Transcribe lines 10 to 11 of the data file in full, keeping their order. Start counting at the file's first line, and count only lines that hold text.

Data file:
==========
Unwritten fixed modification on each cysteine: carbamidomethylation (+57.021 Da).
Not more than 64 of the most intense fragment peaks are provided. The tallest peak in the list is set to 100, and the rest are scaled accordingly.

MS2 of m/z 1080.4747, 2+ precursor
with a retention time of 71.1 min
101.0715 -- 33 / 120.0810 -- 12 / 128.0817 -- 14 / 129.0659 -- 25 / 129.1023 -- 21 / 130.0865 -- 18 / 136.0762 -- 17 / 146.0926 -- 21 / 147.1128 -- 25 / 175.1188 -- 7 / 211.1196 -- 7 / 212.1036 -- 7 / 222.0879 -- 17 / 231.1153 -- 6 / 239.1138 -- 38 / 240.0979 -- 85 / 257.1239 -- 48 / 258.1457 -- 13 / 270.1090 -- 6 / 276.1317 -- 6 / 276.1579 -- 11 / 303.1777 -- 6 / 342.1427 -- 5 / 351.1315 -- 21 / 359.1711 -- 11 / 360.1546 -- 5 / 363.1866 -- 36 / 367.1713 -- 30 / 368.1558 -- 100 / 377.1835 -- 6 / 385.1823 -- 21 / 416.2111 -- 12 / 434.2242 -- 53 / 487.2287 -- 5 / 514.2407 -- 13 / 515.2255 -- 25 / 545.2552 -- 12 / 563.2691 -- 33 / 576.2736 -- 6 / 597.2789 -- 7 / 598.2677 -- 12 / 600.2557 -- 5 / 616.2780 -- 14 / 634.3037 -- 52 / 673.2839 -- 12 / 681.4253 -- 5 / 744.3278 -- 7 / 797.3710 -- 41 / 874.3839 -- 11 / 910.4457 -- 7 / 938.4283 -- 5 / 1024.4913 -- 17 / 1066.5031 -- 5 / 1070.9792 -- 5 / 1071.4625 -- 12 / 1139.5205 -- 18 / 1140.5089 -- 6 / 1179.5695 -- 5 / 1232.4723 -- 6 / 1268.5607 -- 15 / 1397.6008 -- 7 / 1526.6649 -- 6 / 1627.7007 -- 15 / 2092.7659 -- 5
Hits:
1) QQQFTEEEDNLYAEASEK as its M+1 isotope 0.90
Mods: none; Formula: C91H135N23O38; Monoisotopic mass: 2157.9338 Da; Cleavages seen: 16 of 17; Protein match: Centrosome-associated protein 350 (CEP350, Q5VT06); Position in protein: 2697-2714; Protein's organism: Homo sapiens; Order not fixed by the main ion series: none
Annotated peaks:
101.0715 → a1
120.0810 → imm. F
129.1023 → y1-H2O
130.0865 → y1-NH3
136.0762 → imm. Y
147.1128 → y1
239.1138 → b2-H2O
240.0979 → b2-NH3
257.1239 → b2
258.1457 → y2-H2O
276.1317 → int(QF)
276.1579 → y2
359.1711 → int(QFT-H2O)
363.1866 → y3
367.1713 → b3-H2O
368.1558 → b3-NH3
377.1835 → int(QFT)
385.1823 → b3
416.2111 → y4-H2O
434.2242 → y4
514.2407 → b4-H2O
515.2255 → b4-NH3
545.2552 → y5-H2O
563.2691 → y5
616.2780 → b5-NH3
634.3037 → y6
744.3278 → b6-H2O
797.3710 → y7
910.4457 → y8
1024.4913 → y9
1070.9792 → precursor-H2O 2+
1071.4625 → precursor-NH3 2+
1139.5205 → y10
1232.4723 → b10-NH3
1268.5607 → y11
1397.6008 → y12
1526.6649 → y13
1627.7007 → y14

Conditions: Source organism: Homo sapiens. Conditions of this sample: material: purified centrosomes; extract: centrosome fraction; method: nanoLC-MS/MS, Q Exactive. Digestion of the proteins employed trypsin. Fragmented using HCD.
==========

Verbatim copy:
101.0715 → a1
120.0810 → imm. F